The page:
CALIFORNIA | LOCAL
March 27, 2013 |
Fay Kanin, an Oscar-nominated screenwriter for the 1958 Clark Gable-Doris Day comedy "Teacher's Pet" and former president of the Academy of Motion Picture Arts and Sciences, died Wednesday. She was 95. In a writing career that spanned more than four decades, Kanin penned screenplays for movies such as the 1954 Elizabeth Taylor romantic drama "Rhapsody" and television specials such as "Tell Me Where It Hurts," for which she won two Emmy Awards in 1974. She won another Emmy in 1979 for producing "Friendly Fire," a critically acclaimed Carol Burnett TV movie based on the true story of an American soldier killed in the Vietnam War. Kanin served as president of the Academy of Motion Picture Arts and Sciences from 1979 to 1983, and was its second female president after actress Bette Davis.
June 20, 1987 |
"Good-hearted." Roy Scheider used the adjective a little embarrassedly, but it was clear that "sweet, wonderful and lovely" were also the operative words Thursday night. It was at the American Film Institute Associates benefit premiere of "Roxanne," where sights frequently missing at such events were produced--like the stars of the film, dozens of other famous names and faces, an overflow crowd and a whopping $175,000 clear profit, as announced by Associates President Ava Ostern.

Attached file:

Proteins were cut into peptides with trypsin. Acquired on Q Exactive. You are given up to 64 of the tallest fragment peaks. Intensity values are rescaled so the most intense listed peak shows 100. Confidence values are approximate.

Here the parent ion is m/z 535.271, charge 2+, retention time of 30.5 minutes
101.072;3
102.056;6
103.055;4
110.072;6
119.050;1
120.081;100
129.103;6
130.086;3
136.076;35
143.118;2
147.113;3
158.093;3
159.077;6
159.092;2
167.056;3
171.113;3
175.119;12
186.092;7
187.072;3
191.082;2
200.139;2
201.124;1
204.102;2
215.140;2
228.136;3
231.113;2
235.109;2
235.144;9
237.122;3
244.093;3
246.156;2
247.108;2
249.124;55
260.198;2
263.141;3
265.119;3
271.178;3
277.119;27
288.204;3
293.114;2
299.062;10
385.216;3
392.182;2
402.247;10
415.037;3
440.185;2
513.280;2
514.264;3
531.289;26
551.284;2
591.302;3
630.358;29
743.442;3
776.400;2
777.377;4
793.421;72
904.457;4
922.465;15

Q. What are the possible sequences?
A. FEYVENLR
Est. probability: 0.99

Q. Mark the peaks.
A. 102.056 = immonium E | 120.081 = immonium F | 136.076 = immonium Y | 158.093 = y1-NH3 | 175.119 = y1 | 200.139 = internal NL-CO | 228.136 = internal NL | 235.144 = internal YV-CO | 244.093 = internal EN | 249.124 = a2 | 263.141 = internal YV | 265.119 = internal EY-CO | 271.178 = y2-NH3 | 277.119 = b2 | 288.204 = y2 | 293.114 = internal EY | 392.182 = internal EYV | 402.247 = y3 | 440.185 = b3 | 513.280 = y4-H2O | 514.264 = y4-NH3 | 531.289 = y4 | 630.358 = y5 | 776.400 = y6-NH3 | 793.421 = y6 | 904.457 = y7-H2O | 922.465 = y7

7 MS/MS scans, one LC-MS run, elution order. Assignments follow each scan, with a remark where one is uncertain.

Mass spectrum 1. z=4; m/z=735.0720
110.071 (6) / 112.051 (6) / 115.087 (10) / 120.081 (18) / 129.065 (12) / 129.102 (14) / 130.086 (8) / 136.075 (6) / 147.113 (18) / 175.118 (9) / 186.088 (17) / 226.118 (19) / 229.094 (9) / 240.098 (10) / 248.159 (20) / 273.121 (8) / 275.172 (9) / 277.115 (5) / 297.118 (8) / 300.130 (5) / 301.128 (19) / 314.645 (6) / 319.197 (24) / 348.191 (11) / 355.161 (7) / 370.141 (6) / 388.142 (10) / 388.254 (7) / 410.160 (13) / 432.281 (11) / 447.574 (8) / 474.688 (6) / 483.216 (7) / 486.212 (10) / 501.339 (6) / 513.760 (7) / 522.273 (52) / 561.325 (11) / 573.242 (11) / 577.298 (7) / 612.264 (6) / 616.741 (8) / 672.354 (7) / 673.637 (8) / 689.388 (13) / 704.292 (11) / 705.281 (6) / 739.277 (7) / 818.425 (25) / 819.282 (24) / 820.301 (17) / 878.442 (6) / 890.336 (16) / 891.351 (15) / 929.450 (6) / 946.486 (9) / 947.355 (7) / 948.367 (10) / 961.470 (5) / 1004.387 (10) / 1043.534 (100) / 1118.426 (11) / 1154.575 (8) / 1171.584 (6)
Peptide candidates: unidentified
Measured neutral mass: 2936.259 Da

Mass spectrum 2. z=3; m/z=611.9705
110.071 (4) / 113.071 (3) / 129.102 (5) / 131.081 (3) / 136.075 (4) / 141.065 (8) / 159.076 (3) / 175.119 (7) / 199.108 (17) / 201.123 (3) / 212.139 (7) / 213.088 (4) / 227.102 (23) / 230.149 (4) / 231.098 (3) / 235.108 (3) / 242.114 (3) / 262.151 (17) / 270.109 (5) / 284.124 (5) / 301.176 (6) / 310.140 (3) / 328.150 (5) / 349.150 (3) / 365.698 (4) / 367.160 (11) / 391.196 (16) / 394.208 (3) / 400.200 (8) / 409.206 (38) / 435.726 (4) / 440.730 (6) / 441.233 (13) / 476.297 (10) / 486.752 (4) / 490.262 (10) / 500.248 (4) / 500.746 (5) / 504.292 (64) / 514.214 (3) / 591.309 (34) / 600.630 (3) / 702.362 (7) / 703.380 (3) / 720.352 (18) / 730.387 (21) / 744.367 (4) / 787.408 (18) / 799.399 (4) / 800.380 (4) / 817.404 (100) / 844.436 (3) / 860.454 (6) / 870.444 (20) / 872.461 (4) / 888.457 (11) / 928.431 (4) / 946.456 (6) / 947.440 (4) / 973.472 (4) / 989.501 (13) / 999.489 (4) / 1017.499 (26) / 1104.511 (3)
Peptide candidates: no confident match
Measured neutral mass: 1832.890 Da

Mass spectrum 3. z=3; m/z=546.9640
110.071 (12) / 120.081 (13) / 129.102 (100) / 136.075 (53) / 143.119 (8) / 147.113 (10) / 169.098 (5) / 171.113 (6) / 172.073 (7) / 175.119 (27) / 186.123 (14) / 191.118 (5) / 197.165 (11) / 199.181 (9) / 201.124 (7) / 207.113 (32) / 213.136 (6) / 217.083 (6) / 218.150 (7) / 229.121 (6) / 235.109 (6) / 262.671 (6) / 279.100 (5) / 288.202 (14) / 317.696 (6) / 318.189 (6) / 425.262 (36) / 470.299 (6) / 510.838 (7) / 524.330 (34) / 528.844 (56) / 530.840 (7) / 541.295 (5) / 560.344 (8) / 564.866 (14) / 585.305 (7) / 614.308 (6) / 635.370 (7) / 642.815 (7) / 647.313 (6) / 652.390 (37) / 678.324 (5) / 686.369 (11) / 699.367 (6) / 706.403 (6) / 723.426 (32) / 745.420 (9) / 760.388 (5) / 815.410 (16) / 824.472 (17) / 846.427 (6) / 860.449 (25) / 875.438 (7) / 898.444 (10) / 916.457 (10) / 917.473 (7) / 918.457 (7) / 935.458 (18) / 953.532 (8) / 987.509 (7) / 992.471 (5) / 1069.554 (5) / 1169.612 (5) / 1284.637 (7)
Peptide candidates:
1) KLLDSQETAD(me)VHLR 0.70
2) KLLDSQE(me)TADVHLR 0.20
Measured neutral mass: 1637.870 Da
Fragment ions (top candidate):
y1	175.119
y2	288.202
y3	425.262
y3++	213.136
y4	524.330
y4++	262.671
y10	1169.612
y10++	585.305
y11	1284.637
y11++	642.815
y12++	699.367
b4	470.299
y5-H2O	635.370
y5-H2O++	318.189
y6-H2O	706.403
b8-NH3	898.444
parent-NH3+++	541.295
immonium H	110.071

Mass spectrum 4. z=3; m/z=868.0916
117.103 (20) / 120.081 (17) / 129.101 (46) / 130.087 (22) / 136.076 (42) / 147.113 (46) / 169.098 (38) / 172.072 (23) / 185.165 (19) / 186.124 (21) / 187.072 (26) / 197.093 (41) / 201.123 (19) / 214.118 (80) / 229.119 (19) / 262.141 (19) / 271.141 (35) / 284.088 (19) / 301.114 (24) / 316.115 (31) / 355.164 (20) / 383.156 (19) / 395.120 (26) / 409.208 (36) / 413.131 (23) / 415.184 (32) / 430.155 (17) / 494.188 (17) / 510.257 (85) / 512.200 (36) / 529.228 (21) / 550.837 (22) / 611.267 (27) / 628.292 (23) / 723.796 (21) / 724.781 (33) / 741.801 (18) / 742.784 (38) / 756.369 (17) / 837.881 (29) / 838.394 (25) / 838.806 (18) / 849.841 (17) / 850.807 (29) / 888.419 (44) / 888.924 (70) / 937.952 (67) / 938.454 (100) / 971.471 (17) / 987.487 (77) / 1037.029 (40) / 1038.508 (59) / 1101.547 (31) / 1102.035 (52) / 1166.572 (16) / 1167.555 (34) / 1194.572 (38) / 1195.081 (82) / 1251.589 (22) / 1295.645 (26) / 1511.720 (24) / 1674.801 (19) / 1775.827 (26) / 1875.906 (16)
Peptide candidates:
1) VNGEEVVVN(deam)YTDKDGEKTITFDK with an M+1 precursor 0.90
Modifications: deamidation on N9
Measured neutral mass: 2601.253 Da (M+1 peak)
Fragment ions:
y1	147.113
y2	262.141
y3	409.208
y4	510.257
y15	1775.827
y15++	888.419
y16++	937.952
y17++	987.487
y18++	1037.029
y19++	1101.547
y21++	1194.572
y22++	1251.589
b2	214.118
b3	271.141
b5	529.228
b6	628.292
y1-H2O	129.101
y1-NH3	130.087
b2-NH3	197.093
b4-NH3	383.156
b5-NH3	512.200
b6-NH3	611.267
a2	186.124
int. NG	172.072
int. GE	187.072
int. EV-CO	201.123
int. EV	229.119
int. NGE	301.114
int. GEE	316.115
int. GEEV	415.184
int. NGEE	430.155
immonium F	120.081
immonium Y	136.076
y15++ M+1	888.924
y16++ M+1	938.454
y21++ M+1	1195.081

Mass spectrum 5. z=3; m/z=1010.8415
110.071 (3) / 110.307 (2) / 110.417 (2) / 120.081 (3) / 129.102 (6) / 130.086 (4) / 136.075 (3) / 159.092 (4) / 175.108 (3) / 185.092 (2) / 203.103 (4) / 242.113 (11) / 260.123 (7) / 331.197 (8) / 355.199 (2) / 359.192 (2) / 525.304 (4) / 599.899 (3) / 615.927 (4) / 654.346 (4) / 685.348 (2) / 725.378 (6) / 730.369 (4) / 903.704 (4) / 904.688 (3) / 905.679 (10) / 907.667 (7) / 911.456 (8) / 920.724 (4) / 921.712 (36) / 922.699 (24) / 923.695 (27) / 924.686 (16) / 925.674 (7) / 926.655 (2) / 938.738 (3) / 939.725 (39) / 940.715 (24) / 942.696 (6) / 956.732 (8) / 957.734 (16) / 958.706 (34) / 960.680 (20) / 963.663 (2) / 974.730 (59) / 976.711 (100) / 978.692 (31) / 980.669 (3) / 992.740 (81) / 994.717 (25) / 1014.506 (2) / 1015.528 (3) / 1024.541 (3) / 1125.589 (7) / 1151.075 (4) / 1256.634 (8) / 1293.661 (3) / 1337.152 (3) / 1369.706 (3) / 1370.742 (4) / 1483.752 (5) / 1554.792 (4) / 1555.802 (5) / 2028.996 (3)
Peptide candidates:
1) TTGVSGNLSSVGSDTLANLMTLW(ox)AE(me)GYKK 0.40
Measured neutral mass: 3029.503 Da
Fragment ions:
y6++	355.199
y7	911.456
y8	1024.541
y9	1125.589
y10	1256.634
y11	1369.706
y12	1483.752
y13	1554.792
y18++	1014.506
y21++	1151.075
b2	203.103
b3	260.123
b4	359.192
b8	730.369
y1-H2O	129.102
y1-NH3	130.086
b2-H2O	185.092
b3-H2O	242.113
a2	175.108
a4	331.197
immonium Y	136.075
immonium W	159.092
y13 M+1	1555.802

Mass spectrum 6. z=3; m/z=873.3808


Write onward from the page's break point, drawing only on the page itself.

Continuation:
May 21, 1985 |
"Shoot me thin, you know," grinned the producer in navy stripes who is the woman behind the women and men of "Dynasty." Looking over the field of photographers at the Beverly Wilshire on Sunday, Esther Shapiro could afford to joke. She is, after all, co-executive producer of television's prime, prime-time show. "Dynasty," the 4-season-old soap which this year beat "Dallas" in the ratings, had been her "fantasy."
July 1, 2003 |
It will take more than death to put Katharine Hepburn into the past tense. It's been years since she starred in any film, granted an interview or even been photographed, but say her name and there she is, in the collective mind's eye, just as she was when she played Tracy Lord, Mary Tyrone or even Eleanor of Aquitaine. That relentless right angle of a jaw, those expressive eyebrows, the simple unending length of her, limber even in "On Golden Pond," which she made when she was 73.